Numerous concepts that will be developed more thoroughly in high school should first be introduced in middle school. “Ion,” for example, is used in HS PS1-c without explanation, but the testing of “polyatomic ions” was excluded. Then why is the polyatomic “ammonium” ion used in “ammonium chloride” as a recommended reactant in MS PS1-g?

Another example of weak preparation from page 1 of DCI PS.4.B:

Some materials allow light to pass through them, others allow only some light through and others block all the light and create a dark shadow on any surface beyond them (i.e., on the other side from the light source), where the light cannot reach. (1-PS4-d)

Here is a typical missed opportunity to use the appropriate vocabulary: transparent, translucent, opaque.

And here are a couple examples from Appendix A of the review, which covers individual standards (see page 45):

PS3.C: Faster speeds during a collision can cause a bigger change in shape of the colliding objects. (secondary to 2-PS2-a)

“Faster speeds” … is a barbarism. When an object goes faster, we say that it has a higher speed…. In science standards, using scientifically appropriate language is critical.

Similarly, standard (3-PS2-a) indicates: “A system can appear to be unchanging when processes within the system are going on at opposite but equal rates.”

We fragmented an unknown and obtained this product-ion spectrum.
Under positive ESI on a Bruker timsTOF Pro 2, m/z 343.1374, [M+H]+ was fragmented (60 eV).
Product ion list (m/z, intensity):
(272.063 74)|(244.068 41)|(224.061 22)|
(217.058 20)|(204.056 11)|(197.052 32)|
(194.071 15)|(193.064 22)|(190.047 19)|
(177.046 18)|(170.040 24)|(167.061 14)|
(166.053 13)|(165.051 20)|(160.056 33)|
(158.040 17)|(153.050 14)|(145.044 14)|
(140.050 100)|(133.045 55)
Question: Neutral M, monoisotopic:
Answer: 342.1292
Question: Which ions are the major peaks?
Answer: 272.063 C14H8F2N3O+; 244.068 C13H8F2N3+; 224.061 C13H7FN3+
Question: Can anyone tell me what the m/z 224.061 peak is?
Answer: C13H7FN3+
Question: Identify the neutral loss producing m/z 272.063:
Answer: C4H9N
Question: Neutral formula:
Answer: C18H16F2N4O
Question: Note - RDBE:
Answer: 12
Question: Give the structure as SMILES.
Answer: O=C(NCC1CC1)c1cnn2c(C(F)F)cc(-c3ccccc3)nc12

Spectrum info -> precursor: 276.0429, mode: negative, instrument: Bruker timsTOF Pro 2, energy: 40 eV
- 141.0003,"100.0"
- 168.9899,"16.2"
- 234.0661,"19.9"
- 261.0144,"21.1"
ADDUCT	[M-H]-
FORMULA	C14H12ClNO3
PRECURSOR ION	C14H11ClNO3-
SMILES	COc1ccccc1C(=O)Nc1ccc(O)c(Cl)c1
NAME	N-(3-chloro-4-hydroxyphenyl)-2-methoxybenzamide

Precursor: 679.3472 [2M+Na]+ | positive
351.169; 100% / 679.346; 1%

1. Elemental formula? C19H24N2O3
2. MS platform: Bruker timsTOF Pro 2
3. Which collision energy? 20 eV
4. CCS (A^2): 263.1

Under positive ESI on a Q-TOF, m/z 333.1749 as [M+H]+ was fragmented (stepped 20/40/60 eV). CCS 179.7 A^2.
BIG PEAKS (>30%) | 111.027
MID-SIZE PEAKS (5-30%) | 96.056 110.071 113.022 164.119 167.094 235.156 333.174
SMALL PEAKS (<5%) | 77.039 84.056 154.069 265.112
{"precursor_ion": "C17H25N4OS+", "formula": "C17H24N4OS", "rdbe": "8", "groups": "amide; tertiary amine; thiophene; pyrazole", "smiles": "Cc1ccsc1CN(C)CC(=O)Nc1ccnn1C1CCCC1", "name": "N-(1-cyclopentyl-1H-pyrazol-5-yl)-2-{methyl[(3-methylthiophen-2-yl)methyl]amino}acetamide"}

Why not use the proper technical terms, dynamical equilibrium or steady-state equilibrium?

The second draft of the NGSS was anything but slim. Why have so much content and vocabulary been left out? It appears to have been crowded out by a fixation on “practices.” Here’s how Finn and Porter-Magee summed up this critical problem in their blog post: “Real science invariably blends content knowledge with core ideas, ‘crosscutting’ concepts, and various practices, activities, or applications. Well and good. But NGSS 2.0 imposes so rigid a format on its standards that the recommended ‘practices’ dominate them. The authors have forced practices on every expectation, even when they confuse more than clarify.” Here is an example from the review (see page 20):

In the life sciences, … and as elsewhere in NGSS, the central problem resides in the language employed, and it follows from the standards’ preoccupation with “Practices”…. Every standard to focus upon performance expectations that are behaviors (or activities) as opposed to demonstrations of knowledge. Behaviors and activities are legitimate performance expectations; but when all the expectations take that form, a system of standards, which is in principle about knowledge as well as skills, becomes ostentatiously one-sided. The resulting standards statements may not relate in a compelling way to the knowledge that is supposed to be the directing content dimension.